Lyme disease initially affects the skin, causing an expanding reddish rash similar to a target or bull’s-eye.
The site where the tick bites the body is where the bacteria enter through the skin. Within days to weeks of the tick bite, the local skin around the bite develops an expanding ring of flat redness. There may be an outer ring of brighter redness and a central area of clearing, leading to a bull’s-eye or target appearance. This classic initial rash is called “erythema migrans.” Multiple secondary lesions can occur that are a reaction to the infection and are not due to multiple tick bites. Patients often can’t recall the tick bite (the ticks can be as small as the periods in this paragraph). Also, they may not have the identifying rash to signal the doctor. More than one in four patients never develops a rash. The redness of the skin is often accompanied by generalized fatigue, muscle and joint stiffness, swollen glands, and headache resembling symptoms of a viral infection. Later, it can produce abnormalities in the joints, heart, and nervous system.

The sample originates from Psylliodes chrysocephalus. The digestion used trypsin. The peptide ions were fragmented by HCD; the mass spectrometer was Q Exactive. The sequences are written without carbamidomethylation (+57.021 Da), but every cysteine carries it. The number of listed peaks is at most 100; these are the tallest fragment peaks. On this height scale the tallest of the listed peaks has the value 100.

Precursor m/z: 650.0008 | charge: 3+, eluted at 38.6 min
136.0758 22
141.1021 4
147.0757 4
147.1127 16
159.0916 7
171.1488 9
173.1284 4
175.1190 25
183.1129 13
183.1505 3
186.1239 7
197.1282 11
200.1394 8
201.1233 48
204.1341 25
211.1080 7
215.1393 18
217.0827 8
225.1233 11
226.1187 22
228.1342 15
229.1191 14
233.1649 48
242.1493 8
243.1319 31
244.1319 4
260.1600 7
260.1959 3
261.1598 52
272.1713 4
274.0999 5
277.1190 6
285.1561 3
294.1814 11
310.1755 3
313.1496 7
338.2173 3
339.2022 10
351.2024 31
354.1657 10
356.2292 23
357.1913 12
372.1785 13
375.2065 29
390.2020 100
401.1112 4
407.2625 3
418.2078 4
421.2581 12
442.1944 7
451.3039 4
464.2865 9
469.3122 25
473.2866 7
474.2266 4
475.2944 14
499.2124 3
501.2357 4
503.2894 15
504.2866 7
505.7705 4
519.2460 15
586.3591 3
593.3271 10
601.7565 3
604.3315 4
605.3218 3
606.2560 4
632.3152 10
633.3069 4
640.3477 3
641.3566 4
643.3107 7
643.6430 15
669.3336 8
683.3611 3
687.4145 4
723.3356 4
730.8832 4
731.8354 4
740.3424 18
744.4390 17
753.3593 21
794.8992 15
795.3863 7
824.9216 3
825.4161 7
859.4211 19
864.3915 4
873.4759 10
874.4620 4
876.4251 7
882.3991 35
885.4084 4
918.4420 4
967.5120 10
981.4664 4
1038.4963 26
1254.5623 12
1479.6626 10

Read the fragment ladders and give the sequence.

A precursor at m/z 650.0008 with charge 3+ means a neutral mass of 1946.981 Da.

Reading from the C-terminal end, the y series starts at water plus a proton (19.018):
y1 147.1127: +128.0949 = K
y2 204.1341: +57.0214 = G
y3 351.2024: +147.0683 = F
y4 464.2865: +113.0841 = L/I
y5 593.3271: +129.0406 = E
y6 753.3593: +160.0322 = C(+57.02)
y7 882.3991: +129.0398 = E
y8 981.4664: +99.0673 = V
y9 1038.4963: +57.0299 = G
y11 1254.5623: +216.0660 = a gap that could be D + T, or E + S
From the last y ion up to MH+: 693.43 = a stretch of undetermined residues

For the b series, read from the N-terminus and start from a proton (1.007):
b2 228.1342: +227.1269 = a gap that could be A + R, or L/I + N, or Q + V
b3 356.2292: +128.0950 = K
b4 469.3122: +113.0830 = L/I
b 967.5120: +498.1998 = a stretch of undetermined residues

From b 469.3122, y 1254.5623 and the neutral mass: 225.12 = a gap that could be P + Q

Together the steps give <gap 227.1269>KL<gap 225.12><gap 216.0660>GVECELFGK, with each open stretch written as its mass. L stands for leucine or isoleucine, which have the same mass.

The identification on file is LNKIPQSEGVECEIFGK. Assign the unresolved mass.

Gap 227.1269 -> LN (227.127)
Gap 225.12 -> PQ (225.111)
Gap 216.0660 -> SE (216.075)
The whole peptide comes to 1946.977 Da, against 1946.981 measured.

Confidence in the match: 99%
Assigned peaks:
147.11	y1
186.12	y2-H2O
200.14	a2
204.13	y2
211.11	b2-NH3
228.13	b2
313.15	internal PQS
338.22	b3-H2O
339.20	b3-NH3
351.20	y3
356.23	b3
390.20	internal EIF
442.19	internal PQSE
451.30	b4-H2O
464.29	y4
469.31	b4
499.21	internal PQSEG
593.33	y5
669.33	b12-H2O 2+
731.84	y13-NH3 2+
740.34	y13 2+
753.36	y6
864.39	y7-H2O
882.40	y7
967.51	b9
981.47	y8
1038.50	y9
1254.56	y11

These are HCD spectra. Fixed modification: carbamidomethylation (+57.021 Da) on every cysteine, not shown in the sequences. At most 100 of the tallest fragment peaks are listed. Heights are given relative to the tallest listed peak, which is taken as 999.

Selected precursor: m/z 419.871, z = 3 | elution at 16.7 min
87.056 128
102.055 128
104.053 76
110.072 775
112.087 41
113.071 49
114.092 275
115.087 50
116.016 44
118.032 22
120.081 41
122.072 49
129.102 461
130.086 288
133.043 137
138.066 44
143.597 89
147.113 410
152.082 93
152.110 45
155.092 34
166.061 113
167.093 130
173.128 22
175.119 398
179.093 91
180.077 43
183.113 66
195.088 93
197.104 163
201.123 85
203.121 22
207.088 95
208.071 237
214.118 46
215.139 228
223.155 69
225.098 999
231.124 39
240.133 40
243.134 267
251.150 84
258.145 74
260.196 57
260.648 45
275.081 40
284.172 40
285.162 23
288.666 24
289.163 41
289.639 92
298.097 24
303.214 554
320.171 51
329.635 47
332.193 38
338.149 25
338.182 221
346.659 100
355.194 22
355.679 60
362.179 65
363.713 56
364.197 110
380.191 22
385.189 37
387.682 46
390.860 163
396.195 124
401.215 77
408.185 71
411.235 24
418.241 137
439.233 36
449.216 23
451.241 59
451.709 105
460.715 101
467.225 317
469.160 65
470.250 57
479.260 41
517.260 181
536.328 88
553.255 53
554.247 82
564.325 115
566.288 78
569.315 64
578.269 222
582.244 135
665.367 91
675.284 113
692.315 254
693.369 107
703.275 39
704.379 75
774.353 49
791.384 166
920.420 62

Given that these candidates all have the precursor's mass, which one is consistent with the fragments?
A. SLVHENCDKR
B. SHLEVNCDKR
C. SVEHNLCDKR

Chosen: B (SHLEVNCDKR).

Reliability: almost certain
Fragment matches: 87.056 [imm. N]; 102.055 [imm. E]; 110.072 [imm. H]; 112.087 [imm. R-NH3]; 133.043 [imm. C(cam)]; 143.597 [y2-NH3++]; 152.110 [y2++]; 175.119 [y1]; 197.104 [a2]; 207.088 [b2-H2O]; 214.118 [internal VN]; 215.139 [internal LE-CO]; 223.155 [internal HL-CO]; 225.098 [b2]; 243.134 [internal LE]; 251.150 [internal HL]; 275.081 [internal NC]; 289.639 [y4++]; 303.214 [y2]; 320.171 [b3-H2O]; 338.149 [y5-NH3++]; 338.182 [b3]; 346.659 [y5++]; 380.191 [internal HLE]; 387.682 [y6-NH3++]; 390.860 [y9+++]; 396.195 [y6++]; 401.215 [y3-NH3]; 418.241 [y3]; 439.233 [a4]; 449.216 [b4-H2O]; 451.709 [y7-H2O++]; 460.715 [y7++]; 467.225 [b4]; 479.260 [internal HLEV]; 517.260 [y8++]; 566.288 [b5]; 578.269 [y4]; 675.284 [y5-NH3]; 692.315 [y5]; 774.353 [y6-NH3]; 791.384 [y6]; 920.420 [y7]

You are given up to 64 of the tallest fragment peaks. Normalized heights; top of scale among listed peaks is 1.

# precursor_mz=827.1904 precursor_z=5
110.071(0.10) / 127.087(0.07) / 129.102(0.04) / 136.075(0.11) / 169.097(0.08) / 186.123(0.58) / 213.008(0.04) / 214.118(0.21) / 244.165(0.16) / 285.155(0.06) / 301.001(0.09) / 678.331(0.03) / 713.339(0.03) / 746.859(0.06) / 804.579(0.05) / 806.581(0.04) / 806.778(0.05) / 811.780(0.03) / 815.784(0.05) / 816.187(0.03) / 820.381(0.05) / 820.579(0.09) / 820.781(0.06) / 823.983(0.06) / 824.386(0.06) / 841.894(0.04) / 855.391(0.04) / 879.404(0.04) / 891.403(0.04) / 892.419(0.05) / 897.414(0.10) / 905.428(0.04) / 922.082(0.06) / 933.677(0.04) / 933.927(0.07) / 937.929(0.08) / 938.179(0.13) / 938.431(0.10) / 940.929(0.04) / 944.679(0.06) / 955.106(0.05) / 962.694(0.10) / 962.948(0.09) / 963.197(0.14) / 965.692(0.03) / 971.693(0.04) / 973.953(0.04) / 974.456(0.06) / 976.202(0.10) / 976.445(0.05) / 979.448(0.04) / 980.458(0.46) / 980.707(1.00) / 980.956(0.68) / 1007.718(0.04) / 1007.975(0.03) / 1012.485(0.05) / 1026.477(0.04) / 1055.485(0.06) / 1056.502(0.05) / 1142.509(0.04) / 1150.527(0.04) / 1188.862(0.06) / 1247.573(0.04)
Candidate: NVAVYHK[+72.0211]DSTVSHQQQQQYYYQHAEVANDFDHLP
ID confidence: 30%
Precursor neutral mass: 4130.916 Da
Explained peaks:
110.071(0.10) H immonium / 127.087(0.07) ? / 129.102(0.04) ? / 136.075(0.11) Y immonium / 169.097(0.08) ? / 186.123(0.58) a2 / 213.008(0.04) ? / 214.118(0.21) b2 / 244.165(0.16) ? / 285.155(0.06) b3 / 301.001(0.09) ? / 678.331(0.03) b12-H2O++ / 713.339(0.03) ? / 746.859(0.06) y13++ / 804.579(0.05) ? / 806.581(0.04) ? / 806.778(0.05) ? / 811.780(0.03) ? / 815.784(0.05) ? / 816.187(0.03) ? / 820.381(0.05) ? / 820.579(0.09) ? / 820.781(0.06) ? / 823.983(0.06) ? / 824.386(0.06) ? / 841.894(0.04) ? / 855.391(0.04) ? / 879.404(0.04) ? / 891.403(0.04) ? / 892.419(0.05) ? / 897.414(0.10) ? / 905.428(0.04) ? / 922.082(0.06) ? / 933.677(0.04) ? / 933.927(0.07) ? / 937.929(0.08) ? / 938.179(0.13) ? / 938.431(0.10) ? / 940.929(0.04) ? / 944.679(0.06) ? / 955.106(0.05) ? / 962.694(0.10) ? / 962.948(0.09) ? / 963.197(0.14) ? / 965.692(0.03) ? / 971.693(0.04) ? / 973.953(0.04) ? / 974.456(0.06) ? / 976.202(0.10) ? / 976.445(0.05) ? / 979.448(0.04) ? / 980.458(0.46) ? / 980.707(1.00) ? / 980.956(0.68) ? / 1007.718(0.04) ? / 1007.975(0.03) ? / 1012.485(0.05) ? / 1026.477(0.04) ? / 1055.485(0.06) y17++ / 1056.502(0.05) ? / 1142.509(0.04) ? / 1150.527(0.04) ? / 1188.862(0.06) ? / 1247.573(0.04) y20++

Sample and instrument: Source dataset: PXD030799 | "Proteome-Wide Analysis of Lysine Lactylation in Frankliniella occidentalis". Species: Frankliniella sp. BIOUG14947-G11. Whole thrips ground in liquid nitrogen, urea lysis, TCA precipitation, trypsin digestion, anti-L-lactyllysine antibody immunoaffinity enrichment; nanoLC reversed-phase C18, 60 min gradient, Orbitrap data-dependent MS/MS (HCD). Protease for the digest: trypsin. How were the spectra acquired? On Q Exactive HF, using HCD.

Lyme disease is a bacterial illness caused by a bacterium called a “spirochete,” which may be transmitted to humans by the bite of infected ticks (Ixodes scapularis and Ixodes pacificus). The actual name of the bacterium in the United States is Borrelia burgdorferi. In Europe, another bacterium, Borrelia afzelii, also causes Lyme disease.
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